“Only through focus can you do world-class things, no matter how capable you are.”    William “Bill” Gates

A Good Year in Just One Quarter

The first quarter saw the equity rally continue robustly, with the S&P 500 up over 10% and the tech-heavy NASDAQ 100 rising over 8%. As the quarter progressed, the advance began to broaden, a welcome sight to market bulls. Other stock indices around the world reached new highs, although China’s Shanghai Composite lagged behind and has now decreased about 50% from its 2007 peak.

Total returns for fixed income were negative, with the US Treasury ten-year yield rising from 3.88% to 4.20%. The US dollar rose somewhat counterintuitively as did most commodities, especially oil and gold.

The Narrative Changes Although It Remains Positive for Equities

The “Everything Rally” that began in early November assumed that the Federal Reserve was finished raising the short-term Fed Funds rate and would soon pivot or begin lowering rates in March. In fact, the popular belief was that rates would be cut five more times in 2024.

The Fed’s own projections showed a total of only three rate decreases, a divergence we mentioned in our last quarterly report. As the new year progressed, economic reports showed good overall growth, marked by continuing job creation. However, price level increases remained elevated, not dropping enough to meet the Fed’s inflation goal of 2%. As March ended, fixed income markets brought down their expectations accordingly.

Corporate profit growth, which surged in 2021 due to massive fiscal spending and Covid reopening, tailed off and actually dipped slightly in 2023. Currently, however, earnings have likely bottomed and with the economy providing a tailwind, may grow between 8 to 10% in 2024. This helped the participation in the stock rally to expand as the quarter went on, encouraging strategists to believe the equity rally could last longer than previously thought.

Hard, Soft or No Landing?

The durable economic expansion has lowered the chances of recession (hard landing) considerably. A “Goldilocks” or soft landing, where the economy runs neither too hot nor too cold, gained more acceptance. Recently, a new scenario — that of no landing — has emerged. This is where the economy does not moderate, and inflation remains higher than the Fed would like.

Each economic report is being carefully examined to determine which of the three scenarios will occur and will likely be a major question for the rest of this year. Inflation reports (CPI, PPI and PCE) have been disappointing so far, with January, February and March statistics showing prices still heading higher in the 3 to 4% range.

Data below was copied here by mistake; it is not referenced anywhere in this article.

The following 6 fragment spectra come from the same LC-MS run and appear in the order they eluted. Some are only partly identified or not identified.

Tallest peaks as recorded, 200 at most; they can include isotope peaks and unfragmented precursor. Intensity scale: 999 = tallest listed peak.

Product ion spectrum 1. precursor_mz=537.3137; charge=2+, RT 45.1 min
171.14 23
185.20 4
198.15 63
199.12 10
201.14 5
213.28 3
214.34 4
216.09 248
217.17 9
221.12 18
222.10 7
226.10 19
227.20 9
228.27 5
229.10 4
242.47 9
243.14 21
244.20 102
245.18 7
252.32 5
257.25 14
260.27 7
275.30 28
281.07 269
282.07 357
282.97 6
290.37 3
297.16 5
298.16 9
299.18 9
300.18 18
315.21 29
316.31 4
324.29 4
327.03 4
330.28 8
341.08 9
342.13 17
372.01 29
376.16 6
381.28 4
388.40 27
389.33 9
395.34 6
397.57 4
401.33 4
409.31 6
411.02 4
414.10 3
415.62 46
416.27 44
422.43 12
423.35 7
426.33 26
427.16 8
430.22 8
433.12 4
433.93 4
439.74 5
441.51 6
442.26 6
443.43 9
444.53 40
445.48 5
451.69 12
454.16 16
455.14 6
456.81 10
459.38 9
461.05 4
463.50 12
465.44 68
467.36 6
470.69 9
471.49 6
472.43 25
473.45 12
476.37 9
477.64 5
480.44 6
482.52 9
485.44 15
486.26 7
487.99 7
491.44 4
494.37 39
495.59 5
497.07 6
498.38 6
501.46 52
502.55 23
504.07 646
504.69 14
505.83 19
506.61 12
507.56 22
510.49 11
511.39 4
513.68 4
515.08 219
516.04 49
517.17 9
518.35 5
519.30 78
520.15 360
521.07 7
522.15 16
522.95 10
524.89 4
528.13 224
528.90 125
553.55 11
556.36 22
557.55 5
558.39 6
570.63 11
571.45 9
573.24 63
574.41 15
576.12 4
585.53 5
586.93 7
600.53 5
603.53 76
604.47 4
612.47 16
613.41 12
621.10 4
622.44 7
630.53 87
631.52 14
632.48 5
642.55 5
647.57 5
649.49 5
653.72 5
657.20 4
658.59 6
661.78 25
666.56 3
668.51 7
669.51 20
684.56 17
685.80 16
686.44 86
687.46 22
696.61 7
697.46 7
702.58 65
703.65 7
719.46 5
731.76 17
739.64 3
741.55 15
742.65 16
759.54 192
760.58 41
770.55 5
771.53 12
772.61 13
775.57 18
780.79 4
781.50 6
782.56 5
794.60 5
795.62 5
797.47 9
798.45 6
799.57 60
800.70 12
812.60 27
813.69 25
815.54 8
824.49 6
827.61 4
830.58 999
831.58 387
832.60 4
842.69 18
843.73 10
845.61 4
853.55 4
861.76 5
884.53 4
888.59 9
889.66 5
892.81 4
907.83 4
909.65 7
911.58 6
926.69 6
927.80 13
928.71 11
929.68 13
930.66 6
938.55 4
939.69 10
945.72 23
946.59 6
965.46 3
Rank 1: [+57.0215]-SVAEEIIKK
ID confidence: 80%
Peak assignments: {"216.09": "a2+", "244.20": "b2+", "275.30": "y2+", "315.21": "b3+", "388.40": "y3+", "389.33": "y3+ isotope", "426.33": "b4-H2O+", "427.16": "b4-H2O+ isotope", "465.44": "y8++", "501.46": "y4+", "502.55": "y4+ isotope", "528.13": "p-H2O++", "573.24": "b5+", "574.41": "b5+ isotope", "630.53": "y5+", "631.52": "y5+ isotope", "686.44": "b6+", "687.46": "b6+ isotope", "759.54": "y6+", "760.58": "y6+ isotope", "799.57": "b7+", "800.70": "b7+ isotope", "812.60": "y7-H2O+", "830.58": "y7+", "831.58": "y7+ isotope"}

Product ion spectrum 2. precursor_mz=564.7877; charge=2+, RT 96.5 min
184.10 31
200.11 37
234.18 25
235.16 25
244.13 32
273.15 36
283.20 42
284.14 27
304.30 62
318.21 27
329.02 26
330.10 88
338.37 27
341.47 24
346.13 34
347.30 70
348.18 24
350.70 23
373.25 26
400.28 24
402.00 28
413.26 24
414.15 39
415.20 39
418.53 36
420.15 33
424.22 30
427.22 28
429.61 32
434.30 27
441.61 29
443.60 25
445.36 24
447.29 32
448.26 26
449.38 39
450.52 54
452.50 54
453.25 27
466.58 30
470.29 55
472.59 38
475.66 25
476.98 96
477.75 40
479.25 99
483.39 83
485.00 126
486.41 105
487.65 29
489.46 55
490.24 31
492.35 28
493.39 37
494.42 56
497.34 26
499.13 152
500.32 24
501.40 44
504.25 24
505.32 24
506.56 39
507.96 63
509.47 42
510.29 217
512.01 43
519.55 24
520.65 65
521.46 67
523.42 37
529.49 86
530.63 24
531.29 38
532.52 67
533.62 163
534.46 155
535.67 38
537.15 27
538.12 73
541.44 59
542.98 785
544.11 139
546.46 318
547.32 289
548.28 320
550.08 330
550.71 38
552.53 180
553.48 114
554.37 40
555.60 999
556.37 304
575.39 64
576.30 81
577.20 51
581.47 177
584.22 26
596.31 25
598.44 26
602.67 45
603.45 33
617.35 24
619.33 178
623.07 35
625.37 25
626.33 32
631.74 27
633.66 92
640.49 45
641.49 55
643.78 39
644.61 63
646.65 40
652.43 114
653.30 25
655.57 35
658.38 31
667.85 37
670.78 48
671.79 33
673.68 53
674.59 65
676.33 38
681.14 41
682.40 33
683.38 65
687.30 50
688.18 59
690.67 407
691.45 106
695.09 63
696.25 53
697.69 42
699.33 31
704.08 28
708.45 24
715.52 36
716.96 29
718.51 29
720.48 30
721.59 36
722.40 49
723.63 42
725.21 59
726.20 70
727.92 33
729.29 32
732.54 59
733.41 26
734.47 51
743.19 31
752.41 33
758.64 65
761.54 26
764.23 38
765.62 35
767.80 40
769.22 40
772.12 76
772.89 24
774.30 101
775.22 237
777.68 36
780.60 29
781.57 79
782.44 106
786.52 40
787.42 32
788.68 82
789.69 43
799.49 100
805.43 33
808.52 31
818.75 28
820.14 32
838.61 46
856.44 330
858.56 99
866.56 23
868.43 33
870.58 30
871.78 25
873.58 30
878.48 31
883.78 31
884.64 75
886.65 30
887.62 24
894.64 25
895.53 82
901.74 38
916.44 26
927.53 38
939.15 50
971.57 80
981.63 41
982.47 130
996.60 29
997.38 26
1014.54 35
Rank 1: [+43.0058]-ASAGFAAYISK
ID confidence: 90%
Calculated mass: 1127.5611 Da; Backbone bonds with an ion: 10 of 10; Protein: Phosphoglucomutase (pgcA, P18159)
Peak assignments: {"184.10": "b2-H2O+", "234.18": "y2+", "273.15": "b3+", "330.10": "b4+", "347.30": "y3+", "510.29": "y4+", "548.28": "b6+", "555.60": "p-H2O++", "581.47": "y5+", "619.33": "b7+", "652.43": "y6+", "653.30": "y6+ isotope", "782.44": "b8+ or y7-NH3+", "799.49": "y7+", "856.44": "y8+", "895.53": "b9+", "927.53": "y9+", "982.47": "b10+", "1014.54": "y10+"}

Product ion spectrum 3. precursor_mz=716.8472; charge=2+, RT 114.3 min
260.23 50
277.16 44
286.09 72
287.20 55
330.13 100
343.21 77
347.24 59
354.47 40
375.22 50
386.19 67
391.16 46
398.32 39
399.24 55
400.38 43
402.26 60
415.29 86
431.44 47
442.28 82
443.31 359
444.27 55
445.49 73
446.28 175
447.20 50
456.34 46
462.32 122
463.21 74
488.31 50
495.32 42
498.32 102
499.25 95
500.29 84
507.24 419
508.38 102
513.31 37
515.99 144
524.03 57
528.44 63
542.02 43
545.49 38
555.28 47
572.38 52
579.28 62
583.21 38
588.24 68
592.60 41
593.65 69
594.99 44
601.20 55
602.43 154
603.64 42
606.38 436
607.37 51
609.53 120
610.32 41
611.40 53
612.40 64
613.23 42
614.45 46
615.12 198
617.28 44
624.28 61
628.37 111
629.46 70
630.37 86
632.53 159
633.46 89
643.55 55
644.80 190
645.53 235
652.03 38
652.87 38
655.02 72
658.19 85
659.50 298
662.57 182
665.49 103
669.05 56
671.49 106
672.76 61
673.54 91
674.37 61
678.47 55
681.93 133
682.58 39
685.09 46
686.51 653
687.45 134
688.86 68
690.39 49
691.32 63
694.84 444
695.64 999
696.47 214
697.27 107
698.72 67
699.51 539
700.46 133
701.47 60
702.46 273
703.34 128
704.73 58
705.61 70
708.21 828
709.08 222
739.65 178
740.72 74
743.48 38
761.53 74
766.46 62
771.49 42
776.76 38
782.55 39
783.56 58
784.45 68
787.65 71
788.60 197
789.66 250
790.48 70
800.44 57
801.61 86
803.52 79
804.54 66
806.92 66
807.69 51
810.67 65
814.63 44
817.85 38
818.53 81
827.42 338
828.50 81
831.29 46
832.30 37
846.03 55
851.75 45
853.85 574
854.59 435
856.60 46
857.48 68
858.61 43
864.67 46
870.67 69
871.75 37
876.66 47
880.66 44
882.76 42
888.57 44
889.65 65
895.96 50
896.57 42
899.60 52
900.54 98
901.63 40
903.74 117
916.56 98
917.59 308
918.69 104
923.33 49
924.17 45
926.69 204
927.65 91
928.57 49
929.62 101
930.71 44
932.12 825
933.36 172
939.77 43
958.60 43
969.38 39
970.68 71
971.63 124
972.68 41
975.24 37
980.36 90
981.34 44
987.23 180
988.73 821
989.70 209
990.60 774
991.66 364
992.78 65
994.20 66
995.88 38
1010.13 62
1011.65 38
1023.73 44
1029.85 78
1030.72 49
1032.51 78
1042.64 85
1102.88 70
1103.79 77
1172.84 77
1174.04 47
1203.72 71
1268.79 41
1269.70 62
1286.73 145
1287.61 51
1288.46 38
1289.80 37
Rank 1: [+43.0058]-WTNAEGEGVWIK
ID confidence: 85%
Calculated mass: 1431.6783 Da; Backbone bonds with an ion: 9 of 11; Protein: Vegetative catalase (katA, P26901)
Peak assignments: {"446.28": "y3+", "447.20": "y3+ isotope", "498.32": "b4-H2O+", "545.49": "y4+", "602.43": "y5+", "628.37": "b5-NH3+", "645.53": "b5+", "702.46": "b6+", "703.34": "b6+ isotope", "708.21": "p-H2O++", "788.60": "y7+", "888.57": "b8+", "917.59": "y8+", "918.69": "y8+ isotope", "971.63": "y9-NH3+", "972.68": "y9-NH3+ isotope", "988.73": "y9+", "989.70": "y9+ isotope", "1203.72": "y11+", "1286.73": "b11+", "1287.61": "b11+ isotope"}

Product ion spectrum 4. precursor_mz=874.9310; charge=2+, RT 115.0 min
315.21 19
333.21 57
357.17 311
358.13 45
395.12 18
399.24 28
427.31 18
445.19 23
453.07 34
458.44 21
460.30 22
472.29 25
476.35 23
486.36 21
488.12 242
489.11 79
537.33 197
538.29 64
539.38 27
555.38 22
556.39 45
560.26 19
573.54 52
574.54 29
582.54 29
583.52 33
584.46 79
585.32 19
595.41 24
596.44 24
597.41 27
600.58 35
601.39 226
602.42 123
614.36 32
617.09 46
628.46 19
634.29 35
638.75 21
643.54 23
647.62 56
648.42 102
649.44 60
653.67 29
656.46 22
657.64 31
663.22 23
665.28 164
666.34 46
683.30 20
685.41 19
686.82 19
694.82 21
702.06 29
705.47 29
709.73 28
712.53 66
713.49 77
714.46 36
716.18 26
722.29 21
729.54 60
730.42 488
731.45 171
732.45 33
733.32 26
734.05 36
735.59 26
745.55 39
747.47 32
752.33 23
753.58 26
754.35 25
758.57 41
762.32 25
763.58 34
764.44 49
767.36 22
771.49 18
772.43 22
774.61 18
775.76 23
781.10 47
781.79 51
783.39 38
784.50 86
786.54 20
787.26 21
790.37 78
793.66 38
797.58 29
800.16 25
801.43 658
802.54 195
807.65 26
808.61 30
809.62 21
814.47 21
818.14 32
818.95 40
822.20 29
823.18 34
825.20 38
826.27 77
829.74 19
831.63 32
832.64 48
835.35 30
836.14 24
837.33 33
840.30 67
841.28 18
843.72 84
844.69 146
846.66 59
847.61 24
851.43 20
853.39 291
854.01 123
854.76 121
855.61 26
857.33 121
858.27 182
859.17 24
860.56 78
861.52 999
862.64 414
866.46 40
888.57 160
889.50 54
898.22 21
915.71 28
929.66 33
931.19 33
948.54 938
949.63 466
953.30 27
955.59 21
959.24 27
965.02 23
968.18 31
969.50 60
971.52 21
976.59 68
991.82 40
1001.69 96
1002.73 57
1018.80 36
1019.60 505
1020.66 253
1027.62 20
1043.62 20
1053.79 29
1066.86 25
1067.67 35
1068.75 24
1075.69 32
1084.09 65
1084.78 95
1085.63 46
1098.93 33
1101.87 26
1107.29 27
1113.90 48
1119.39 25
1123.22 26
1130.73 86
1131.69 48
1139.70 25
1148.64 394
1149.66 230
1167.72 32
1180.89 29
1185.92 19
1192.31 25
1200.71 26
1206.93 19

Geopolitical and Other Developments

The conflicts in the Middle East and Ukraine show few signs of abating and is contributing to the rise of oil prices, most affecting large importers in the Eurozone and Japan.

For the US, the situation is a double-edged sword. Consumers may experience higher gasoline prices this summer, but oil producers may benefit. Many European importers of oil and natural gas are switching to North American exporters, using the safer and less expensive North Atlantic route. Until now, most of Europe had been receiving its energy supplies through more hazardous or expensive routes coming from the Red Sea or around the Cape of Good Hope in southern Africa.

A new supply chain issue arose in March, when a large container ship slammed into the Francis Scott Key near Baltimore, effectively closing the large port for at least several weeks. This may further slow the path to 2% inflation the Fed has been hoping for.

The Outlook for the Third Quarter and Beyond

  • We have selectively trimmed holdings in some stocks that have appreciated the most over the last year, (for example, Artificial Intelligence and obesity weight loss companies), while broadening exposure in Financials, Industrials and Energy sectors.
  • We are maintaining a flexible fixed income strategy, ready to pivot from short to longer term when the Fed is closer to finally lowering interest rates. This may take a while longer.
  • Our satellite (alternative) strategies are maintaining their longstanding weightings in the ETF (Exchange Traded Fund) backed by physical gold.
  • It now looks like the Fed will lower interest rates at most two times this year, with fewer cuts possible if inflation continues to be sticky. At the current run rate of the economy and elevated commodity prices, the overall rate of price increases may not slow down until the second half of the year.

Although equities have done well and may be due for a breather, a fairly strong economy highlighted by good jobs growth should support corporate earnings. We reiterate that investors should not make emotional decisions based on election year headlines, as very often those decisions lead to investment losses. We believe that equities will end up having a good year, and bonds should do better by year-end.